Ben snarled, “knew!”
Wayne was taken back, “what?”
“He knew a lot about me, past tense. he knows nothing about me for twenty years!”
Wayne nodded, “yes, I suppose so. Anyway, he seems to think you’re someone’s puppet he called you a hydria.”
Ben smiled, “Mythical creature, hard to kill. Appropriate.” He leaned close to the screen, “What else?”
“He knows something is up with Bishop West.”
Ben’s eyes widened, “Like what?”
Wayne leaned away from the screen, as if trying to get away, “He didn’t say, just that this was all related to the find at the south pole. I told him I didn’t know anything.”
Ben nodded, “You don’t know anything fool.”
Wayne tried to look annoyed, “Look, I’m trying to play this cool, Don may not be the brightest bulb but he’s no dummy.”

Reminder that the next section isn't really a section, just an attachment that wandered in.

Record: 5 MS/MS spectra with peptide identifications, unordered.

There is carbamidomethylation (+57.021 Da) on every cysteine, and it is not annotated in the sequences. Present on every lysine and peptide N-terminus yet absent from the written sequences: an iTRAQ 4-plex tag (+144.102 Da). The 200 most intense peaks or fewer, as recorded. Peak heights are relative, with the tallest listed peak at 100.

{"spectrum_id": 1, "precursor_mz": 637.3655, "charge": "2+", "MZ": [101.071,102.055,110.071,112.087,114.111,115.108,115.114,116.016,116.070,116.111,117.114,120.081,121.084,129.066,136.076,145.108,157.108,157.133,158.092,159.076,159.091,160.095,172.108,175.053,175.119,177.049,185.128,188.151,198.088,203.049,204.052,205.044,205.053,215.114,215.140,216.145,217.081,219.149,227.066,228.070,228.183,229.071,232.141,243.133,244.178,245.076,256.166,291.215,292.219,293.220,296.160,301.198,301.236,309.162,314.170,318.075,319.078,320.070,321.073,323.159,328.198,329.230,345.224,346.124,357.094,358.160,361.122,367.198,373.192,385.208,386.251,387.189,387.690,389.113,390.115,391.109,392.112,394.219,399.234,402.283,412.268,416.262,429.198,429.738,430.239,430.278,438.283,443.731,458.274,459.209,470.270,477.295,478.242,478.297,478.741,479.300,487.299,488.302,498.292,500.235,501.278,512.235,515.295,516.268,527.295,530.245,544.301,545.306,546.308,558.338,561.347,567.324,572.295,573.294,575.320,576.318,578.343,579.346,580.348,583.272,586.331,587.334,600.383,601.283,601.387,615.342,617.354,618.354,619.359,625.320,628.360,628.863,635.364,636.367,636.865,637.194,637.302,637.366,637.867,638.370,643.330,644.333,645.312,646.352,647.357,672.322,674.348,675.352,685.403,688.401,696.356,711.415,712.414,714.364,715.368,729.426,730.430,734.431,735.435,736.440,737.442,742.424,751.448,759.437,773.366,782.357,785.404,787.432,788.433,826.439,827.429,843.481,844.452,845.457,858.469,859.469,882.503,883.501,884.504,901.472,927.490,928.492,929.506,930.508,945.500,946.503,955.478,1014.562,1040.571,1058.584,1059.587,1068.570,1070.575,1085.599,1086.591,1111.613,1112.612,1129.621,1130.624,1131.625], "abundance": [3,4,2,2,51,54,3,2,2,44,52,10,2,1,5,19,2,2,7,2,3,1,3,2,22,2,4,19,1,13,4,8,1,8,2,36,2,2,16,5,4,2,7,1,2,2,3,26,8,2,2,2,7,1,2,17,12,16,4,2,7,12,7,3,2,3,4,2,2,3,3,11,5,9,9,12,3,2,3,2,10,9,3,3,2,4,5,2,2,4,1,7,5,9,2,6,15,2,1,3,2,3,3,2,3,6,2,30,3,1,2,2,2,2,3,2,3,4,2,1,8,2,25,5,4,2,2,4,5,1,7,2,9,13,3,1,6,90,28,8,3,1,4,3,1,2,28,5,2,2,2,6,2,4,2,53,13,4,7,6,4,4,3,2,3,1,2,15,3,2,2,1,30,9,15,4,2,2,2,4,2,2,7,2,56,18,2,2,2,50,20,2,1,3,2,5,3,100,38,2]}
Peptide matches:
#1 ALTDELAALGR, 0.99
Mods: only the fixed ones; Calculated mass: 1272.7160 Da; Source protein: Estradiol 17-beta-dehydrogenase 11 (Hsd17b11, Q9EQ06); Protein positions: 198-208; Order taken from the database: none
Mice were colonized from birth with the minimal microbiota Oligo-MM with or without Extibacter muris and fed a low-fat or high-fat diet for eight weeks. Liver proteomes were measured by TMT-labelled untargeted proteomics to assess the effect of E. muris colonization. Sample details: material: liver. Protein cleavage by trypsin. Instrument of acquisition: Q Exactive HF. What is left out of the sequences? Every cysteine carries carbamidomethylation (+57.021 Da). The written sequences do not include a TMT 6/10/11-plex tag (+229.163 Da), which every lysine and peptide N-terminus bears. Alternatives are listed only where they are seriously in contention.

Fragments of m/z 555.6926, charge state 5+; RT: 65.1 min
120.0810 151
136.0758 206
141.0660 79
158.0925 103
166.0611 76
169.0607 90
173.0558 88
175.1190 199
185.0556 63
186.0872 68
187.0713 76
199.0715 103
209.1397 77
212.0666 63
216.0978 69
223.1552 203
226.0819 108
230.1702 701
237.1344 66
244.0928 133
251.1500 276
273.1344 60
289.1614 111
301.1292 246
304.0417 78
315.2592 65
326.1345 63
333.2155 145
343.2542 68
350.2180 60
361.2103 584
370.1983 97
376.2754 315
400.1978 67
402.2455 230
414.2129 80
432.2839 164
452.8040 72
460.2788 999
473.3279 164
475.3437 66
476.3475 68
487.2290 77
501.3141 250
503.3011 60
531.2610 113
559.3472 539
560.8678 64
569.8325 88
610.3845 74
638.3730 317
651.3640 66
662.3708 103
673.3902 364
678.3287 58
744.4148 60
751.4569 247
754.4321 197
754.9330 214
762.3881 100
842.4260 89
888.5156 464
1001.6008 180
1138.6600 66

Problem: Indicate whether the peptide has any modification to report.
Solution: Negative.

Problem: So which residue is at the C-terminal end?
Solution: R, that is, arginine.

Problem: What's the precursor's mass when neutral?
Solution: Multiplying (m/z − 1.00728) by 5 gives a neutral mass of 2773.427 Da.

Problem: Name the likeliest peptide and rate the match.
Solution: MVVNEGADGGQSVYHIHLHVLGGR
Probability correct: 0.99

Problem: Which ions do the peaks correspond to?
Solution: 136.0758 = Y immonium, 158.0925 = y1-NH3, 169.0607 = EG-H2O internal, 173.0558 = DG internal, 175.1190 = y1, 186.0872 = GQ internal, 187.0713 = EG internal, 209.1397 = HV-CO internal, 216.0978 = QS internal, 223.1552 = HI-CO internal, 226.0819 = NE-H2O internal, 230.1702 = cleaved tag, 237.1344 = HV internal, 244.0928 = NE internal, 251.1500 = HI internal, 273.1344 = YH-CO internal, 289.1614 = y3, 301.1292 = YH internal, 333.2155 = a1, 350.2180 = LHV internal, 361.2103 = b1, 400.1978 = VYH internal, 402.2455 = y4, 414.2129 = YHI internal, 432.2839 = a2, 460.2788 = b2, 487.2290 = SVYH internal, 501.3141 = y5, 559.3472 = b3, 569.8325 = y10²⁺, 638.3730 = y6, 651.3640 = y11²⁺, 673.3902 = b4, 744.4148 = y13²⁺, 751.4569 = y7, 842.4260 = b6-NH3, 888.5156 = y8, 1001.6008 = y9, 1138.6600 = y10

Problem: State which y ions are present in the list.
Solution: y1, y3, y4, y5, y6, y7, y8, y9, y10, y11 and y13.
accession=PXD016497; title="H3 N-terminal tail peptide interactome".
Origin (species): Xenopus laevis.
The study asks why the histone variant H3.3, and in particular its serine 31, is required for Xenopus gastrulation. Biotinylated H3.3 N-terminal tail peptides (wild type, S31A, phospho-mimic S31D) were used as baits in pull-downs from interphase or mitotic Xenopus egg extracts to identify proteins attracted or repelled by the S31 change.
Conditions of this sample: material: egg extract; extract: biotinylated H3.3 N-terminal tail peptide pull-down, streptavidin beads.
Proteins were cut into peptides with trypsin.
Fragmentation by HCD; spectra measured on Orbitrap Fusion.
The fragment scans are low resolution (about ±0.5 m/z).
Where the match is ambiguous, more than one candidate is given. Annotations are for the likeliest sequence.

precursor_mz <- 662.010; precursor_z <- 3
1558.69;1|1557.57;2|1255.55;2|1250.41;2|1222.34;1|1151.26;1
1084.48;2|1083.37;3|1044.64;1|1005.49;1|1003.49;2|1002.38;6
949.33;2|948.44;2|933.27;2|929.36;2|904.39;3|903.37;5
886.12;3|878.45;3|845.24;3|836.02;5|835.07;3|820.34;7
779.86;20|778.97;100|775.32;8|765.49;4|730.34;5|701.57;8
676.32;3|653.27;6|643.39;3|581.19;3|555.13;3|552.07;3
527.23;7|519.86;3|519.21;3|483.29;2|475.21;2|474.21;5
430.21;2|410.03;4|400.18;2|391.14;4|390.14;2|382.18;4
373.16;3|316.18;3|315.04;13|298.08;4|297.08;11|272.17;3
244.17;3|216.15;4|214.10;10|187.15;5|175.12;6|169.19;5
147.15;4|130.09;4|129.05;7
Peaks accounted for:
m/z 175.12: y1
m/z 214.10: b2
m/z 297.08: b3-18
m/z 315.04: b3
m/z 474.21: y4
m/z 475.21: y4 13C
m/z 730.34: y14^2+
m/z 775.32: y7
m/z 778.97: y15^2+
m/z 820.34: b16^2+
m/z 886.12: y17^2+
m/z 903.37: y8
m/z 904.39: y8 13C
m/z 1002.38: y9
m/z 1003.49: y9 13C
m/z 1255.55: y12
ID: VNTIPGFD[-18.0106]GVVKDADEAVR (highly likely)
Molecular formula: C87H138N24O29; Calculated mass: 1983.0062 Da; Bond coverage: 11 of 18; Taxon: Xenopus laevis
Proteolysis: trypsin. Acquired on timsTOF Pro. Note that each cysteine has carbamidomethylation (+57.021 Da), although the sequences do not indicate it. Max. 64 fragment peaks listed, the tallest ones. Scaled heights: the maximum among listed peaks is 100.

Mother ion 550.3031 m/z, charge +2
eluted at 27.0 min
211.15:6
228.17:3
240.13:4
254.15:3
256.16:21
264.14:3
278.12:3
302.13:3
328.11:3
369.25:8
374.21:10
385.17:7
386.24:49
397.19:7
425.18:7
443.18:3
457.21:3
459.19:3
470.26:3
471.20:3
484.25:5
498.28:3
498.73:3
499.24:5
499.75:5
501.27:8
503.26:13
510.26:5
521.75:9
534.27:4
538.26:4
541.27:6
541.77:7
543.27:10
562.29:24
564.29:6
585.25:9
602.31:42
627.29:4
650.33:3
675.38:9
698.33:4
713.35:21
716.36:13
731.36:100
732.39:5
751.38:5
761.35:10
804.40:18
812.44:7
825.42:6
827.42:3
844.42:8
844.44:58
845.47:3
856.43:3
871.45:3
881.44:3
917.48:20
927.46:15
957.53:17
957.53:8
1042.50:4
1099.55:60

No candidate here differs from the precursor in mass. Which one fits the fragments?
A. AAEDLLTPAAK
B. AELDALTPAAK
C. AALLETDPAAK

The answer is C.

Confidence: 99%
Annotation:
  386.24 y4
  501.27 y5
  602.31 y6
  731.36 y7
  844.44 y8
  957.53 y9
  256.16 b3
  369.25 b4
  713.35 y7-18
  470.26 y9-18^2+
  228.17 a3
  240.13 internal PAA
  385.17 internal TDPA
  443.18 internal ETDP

Ben glared, “Don’t underestimate him, he’s smarter than he pretends to be.”
Wayne looked over his shoulder, as if someone were coming in his room, “Look we shouldn’t talk on these things, you don’t know if they’re being monitored.”
Ben didn’t react, “Look Father Wayne,” he hissed the word father, “You have to get Meruna in to see the Bishop tomorrow, make sure he’s ready.”
“What do you mean?” Wayne looked puzzled.
“Just make sure he’s ready for a beautiful girl, that he has time alone tomorrow night.”
Wayne nodded, “I’ll make sure.” Wayne looked again over his shoulder then leaned in close to the monitor, “Is what they found at the south pole real?”
Ben glared and without answering disconnected the communication. “Idiot” he said out loud. He noticed a piece of paper on the floor, the picture, it must have dropped when Meruna left. he swooped down and picked it up. He looked at it again, frowning. He brought it beneath a light, and then noticed something he had missed before. In the lower left hand corner he noticed an image, carved into the stone, the face of chimpanzee or some other similar ape. He gasped, “What the hell?”